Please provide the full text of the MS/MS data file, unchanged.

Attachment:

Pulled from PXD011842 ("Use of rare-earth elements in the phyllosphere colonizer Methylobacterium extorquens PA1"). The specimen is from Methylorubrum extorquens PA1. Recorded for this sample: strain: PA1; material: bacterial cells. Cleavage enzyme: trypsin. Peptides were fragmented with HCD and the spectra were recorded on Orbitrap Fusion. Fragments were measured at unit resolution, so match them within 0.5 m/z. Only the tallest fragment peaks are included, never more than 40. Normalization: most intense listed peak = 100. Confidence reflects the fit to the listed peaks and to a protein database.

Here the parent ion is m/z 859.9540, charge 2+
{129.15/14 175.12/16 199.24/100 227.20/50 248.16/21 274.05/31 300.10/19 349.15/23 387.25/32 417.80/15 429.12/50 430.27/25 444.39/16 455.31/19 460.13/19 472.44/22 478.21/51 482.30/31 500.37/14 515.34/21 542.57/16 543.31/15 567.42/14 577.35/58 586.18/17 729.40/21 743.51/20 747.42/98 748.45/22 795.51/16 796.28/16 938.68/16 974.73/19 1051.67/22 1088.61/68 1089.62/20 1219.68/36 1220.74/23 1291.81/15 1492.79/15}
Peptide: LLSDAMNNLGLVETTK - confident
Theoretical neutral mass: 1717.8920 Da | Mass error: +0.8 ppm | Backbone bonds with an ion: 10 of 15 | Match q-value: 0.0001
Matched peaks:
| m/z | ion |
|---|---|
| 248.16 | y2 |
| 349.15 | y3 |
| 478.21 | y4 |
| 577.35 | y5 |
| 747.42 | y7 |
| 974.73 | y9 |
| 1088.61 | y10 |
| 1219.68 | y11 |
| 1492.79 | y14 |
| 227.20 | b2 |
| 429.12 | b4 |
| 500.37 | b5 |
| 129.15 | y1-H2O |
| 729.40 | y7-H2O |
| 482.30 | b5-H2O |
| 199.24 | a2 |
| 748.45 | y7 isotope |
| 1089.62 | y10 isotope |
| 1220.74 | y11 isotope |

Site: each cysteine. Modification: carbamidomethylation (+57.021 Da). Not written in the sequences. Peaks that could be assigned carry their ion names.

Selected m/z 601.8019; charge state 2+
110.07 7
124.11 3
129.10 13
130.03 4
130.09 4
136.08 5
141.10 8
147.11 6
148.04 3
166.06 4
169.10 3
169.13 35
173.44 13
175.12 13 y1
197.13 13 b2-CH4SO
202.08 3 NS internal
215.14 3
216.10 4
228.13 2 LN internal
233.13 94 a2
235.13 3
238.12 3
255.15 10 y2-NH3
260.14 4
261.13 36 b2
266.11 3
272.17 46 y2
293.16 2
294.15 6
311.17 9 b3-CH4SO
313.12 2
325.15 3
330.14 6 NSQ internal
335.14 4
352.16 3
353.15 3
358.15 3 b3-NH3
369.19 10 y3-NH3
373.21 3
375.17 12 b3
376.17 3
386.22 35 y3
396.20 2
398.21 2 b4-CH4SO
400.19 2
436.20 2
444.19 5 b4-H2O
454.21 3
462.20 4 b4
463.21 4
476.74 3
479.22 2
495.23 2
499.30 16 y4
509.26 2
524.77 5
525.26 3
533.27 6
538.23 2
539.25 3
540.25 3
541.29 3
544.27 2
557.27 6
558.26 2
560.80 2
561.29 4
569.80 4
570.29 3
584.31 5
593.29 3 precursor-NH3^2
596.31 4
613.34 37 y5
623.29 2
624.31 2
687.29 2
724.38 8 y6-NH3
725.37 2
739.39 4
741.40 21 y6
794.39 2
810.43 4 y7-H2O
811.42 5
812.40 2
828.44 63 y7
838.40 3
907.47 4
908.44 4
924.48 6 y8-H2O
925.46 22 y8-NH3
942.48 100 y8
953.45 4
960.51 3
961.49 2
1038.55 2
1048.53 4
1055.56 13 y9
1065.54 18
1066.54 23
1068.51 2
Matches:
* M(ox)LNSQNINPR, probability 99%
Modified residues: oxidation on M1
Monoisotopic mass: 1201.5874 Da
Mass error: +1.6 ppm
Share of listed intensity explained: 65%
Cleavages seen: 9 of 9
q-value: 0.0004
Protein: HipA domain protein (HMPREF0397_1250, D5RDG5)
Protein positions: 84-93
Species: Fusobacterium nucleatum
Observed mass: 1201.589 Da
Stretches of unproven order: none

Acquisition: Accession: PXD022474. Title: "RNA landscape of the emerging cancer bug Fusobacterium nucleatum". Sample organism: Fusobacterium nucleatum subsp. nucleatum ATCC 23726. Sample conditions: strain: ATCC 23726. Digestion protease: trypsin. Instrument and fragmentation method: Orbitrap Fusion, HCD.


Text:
Pulled from PXD011842 ("Use of rare-earth elements in the phyllosphere colonizer Methylobacterium extorquens PA1"). The specimen is from Methylorubrum extorquens PA1. Recorded for this sample: strain: PA1; material: bacterial cells. Cleavage enzyme: trypsin. Peptides were fragmented with HCD and the spectra were recorded on Orbitrap Fusion. Fragments were measured at unit resolution, so match them within 0.5 m/z. Only the tallest fragment peaks are included, never more than 40. Normalization: most intense listed peak = 100. Confidence reflects the fit to the listed peaks and to a protein database.

Here the parent ion is m/z 859.9540, charge 2+
{129.15/14 175.12/16 199.24/100 227.20/50 248.16/21 274.05/31 300.10/19 349.15/23 387.25/32 417.80/15 429.12/50 430.27/25 444.39/16 455.31/19 460.13/19 472.44/22 478.21/51 482.30/31 500.37/14 515.34/21 542.57/16 543.31/15 567.42/14 577.35/58 586.18/17 729.40/21 743.51/20 747.42/98 748.45/22 795.51/16 796.28/16 938.68/16 974.73/19 1051.67/22 1088.61/68 1089.62/20 1219.68/36 1220.74/23 1291.81/15 1492.79/15}
Peptide: LLSDAMNNLGLVETTK - confident
Theoretical neutral mass: 1717.8920 Da | Mass error: +0.8 ppm | Backbone bonds with an ion: 10 of 15 | Match q-value: 0.0001
Matched peaks:
| m/z | ion |
|---|---|
| 248.16 | y2 |
| 349.15 | y3 |
| 478.21 | y4 |
| 577.35 | y5 |
| 747.42 | y7 |
| 974.73 | y9 |
| 1088.61 | y10 |
| 1219.68 | y11 |
| 1492.79 | y14 |
| 227.20 | b2 |
| 429.12 | b4 |
| 500.37 | b5 |
| 129.15 | y1-H2O |
| 729.40 | y7-H2O |
| 482.30 | b5-H2O |
| 199.24 | a2 |
| 748.45 | y7 isotope |
| 1089.62 | y10 isotope |
| 1220.74 | y11 isotope |

Site: each cysteine. Modification: carbamidomethylation (+57.021 Da). Not written in the sequences. Peaks that could be assigned carry their ion names.

Selected m/z 601.8019; charge state 2+
110.07 7
124.11 3
129.10 13
130.03 4
130.09 4
136.08 5
141.10 8
147.11 6
148.04 3
166.06 4
169.10 3
169.13 35
173.44 13
175.12 13 y1
197.13 13 b2-CH4SO
202.08 3 NS internal
215.14 3
216.10 4
228.13 2 LN internal
233.13 94 a2
235.13 3
238.12 3
255.15 10 y2-NH3
260.14 4
261.13 36 b2
266.11 3
272.17 46 y2
293.16 2
294.15 6
311.17 9 b3-CH4SO
313.12 2
325.15 3
330.14 6 NSQ internal
335.14 4
352.16 3
353.15 3
358.15 3 b3-NH3
369.19 10 y3-NH3
373.21 3
375.17 12 b3
376.17 3
386.22 35 y3
396.20 2
398.21 2 b4-CH4SO
400.19 2
436.20 2
444.19 5 b4-H2O
454.21 3
462.20 4 b4
463.21 4
476.74 3
479.22 2
495.23 2
499.30 16 y4
509.26 2
524.77 5
525.26 3
533.27 6
538.23 2
539.25 3
540.25 3
541.29 3
544.27 2
557.27 6
558.26 2
560.80 2
561.29 4
569.80 4
570.29 3
584.31 5
593.29 3 precursor-NH3^2
596.31 4
613.34 37 y5
623.29 2
624.31 2
687.29 2
724.38 8 y6-NH3
725.37 2
739.39 4
741.40 21 y6
794.39 2
810.43 4 y7-H2O
811.42 5
812.40 2
828.44 63 y7
838.40 3
907.47 4
908.44 4
924.48 6 y8-H2O
925.46 22 y8-NH3
942.48 100 y8
953.45 4
960.51 3
961.49 2
1038.55 2
1048.53 4
1055.56 13 y9
1065.54 18
1066.54 23
1068.51 2
Matches:
* M(ox)LNSQNINPR, probability 99%
Modified residues: oxidation on M1
Monoisotopic mass: 1201.5874 Da
Mass error: +1.6 ppm
Share of listed intensity explained: 65%
Cleavages seen: 9 of 9
q-value: 0.0004
Protein: HipA domain protein (HMPREF0397_1250, D5RDG5)
Protein positions: 84-93
Species: Fusobacterium nucleatum
Observed mass: 1201.589 Da
Stretches of unproven order: none

Acquisition: Accession: PXD022474. Title: "RNA landscape of the emerging cancer bug Fusobacterium nucleatum". Sample organism: Fusobacterium nucleatum subsp. nucleatum ATCC 23726. Sample conditions: strain: ATCC 23726. Digestion protease: trypsin. Instrument and fragmentation method: Orbitrap Fusion, HCD.